Presentation is loading. Please wait.

Presentation is loading. Please wait.

The soil “Ewiger Roggenbau Halle (Germany) FYM I” pH (CaCl 2 ) 6 C org 19 mg/g  13 C -26,3 ‰ N tot 1 mg/g  15 N 19,9 ‰ microbial biomass 173 µg biomass.

Similar presentations


Presentation on theme: "The soil “Ewiger Roggenbau Halle (Germany) FYM I” pH (CaCl 2 ) 6 C org 19 mg/g  13 C -26,3 ‰ N tot 1 mg/g  15 N 19,9 ‰ microbial biomass 173 µg biomass."— Presentation transcript:

1 The soil “Ewiger Roggenbau Halle (Germany) FYM I” pH (CaCl 2 ) 6 C org 19 mg/g  13 C -26,3 ‰ N tot 1 mg/g  15 N 19,9 ‰ microbial biomass 173 µg biomass C/g (Chloroform-fumigation-extraction) 148 µg biomass C/g (Substrate Induced Respiration) 7,5*10 6 cfu/g (R2A-Agar) Introduction Soil organic matter (SOM) consists of more carbon (C) than the sum of C of plants and microorganisms (MO) on and in soil [1]. However, the origin of SOM is the biomass. Especially the MO are of particular importance because they are involved in the formation of SOM by two processes. On the one hand the microbial biomass (MB) metabolizes plant residues and builds up the refractory soil organic matter and on the other hand they are the source material of SOM to a certain extent. To investigate the fate of MB we incubated Escherichia coli cells with soil under constant conditions in a reactor. These cells are  isotopically labeled with 13 C to trace each microbial C atom and  genetically labeled with the lux gene to trace the fate of nucleic acids in soil and the survival of the entire cells. a UFZ CENTRE FOR ENVIRONMENTAL RESEARCH LEIPZIG-HALLE Fate of microbial biomass in soil R. Kindler, A. Miltner and M. Kästner Department of Remediation Research, Centre for Environmental Research, UFZ Leipzig-Halle GmbH, Permoserstr. 15, Leipzig Tel ; Fax ; Conclusions Microbial C added to soil is only temporarily bound in the original cells (if E.coli is representative for microbial biomass in general). Viable (luminescent) E.coli cells declined rapidly and were not detectable after 15 weeks, whereas DNA could still be extracted after more than 23 weeks. Thus the genetic information seems to be preserved longer than the entire cells. The DNA may be  situated in non-living cells/compartiments,  transformed into other cells or  stabilized on humic substances. The added C has a considerably longer residence time in soil than the cell components as indicated by the mineralization curve. The remaining C (ca. 40% of the added C) may be  assimilated by the natural or remaining in residual (E.coli) biomass (only temporarily) or  transformed into SOM and stabilized. References: [1] Haider, K., 1999, Z. Pflanzenernährung und Bodenkunde, 162, [2] Näveke, R., Tepper, K.P., 1982, Einführung in die mikrobiologischen Methoden, Lehrstuhl für Mikrobiologie der TU Braunschweig [3] Rozen, Y., et. al., 1998, Chemosphere, 38(3), [4] Berthelet, M., et. al., 1996, FEMS Microbiol. Lett. 138, [5] Kästner, A., 1996, Forschungsbericht, Untersuchungen ökologischer und methodischer Faktoren beim Nachweis rekombinanter Mikroorganismen im Boden [6] Jacobsen, C.S., 1995, Applied and environmental microbiology, 61 (9) Comparison between the amount of extracted DNA and the microbial biomass in soil The comparison of amount and residence time of extractable marker DNA with the amount and residence time of extractable and luminescent bacteria showed a smaller value and shorter detectability of E.coli resulting from the MPN method. There are 3 different explanations: 1. The bacteria are not extractable or culturable. 2. The bacteria exist as non-living compartiments. 3. The DNA is not associated to cells any more, but occurs in free state or bound to humic substances. Survival of E.coli carrying the lux marker gene Extraction of plasmidic marker-DNA from E.coli RFM 443 (lux-gene) The quantification of extracted lux-DNA (BIO101 FastDNA SPIN Kit for Soil, purified with polyvinylpolypyrrolidone [4]) based on PCRs with different primers [5, 6] points to a decreasing amount of microbial marker DNA in soil. This way of quantification does not allow to determine an exact value, but it allows to confirm the existence of the marker DNA after 15 weeks. For quantifi- cation, real-time PCR will be performed. E.coli cells incubated in soil were extracted with sodium pyrophosphate [2] and quantified by the most propable number (MPN) method based on bioluminescence [3]. The amount of extractable and active E.coli cells decreased during incubation. After 15 weeks no more E.coli luminescence was detectable. No luminescent bacteria were extractable from the control soil without addition of E.coli.  2. The biomass in the soil   3. Mineralization of the biomass  About 60 % of the added 13 C incorporated in the E.coli were mineralized after 15 weeks of incubation. Thus 40 % of the added 13 C corresponding to 40 % of the added microbial biomass remained in the soil. The remaining carbon may be bound in lifeless E.coli cells and residues or have been incorporated into soil microbial biomass or have been transformed to SOM compounds.  1. The soil and the added biomass  AcknowledgementsThis study was supported by the DFG (SPP 1090). reactor 1 soil only reactor 2 soil + 12 C E.coli RFM 443 Humid air with O 2 CO 2 traps Temperature 20 °C reactor 3 soil + 13 C E.coli RFM 443 The biomass E.coli RFM 443 TM73 µg/g  21 % of natural 13 C in soil and natural microbial biomass (CFE) number of cells1,3*10 8 cells/g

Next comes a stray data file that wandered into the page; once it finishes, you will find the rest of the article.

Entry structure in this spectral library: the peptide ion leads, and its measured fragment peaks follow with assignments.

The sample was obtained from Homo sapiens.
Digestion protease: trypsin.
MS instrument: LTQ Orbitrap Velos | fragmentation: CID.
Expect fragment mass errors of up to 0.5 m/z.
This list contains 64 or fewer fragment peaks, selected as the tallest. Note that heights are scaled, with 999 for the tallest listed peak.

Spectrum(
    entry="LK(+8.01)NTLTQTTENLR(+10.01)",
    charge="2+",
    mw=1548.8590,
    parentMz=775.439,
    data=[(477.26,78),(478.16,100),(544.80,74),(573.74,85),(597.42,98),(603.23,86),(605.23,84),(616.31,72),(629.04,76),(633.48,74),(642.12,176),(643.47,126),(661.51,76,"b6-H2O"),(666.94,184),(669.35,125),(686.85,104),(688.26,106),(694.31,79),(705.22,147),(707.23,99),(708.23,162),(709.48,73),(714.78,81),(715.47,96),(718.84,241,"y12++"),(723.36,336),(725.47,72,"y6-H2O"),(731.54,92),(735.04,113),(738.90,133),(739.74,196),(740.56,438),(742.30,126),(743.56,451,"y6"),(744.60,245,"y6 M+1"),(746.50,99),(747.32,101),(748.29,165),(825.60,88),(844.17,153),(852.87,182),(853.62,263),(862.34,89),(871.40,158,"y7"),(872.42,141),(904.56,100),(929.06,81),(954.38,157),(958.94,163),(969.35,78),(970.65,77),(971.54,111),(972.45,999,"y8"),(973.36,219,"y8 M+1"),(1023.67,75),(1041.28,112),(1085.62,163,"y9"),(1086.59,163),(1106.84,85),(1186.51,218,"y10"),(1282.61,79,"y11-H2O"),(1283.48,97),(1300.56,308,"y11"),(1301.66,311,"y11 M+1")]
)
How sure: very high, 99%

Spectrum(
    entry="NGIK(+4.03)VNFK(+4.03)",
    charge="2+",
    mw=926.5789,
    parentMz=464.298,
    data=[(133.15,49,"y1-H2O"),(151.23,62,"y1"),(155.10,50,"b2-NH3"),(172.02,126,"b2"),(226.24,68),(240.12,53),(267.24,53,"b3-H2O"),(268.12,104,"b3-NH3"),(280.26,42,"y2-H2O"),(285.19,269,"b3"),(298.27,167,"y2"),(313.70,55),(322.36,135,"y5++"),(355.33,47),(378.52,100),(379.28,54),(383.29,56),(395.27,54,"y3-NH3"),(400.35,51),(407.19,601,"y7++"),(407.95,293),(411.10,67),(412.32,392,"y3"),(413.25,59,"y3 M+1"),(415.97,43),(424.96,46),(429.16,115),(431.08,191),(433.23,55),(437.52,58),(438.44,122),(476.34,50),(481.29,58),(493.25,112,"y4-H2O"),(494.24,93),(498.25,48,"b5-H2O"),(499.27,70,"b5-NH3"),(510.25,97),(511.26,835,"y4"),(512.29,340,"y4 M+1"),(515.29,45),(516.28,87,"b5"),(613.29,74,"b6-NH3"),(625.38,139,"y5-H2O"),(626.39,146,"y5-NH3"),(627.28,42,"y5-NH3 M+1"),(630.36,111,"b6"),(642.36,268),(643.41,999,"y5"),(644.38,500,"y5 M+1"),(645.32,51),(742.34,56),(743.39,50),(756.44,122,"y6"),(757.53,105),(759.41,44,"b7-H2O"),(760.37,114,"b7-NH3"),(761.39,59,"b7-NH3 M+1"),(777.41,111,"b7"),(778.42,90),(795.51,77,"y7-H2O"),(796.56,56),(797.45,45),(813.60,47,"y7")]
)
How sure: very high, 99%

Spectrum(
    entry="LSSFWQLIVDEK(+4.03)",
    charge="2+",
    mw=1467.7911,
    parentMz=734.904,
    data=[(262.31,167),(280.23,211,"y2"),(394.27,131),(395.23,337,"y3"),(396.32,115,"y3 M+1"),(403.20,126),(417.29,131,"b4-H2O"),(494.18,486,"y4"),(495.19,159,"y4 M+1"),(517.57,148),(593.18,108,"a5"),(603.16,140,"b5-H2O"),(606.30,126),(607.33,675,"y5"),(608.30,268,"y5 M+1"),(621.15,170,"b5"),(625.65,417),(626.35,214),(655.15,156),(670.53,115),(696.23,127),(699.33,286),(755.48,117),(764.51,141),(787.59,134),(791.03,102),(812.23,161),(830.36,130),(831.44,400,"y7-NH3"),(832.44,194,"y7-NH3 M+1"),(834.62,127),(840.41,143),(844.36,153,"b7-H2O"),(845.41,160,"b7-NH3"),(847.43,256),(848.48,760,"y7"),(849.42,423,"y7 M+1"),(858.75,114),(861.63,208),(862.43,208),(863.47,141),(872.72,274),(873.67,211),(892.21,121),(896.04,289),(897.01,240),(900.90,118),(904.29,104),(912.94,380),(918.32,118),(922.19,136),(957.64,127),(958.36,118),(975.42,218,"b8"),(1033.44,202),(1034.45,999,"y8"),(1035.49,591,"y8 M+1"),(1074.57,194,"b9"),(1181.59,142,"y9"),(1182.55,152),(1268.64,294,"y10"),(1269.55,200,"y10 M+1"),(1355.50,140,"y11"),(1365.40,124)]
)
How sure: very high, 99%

Download ppt "The soil “Ewiger Roggenbau Halle (Germany) FYM I” pH (CaCl 2 ) 6 C org 19 mg/g  13 C -26,3 ‰ N tot 1 mg/g  15 N 19,9 ‰ microbial biomass 173 µg biomass."

Similar presentations


Ads by Google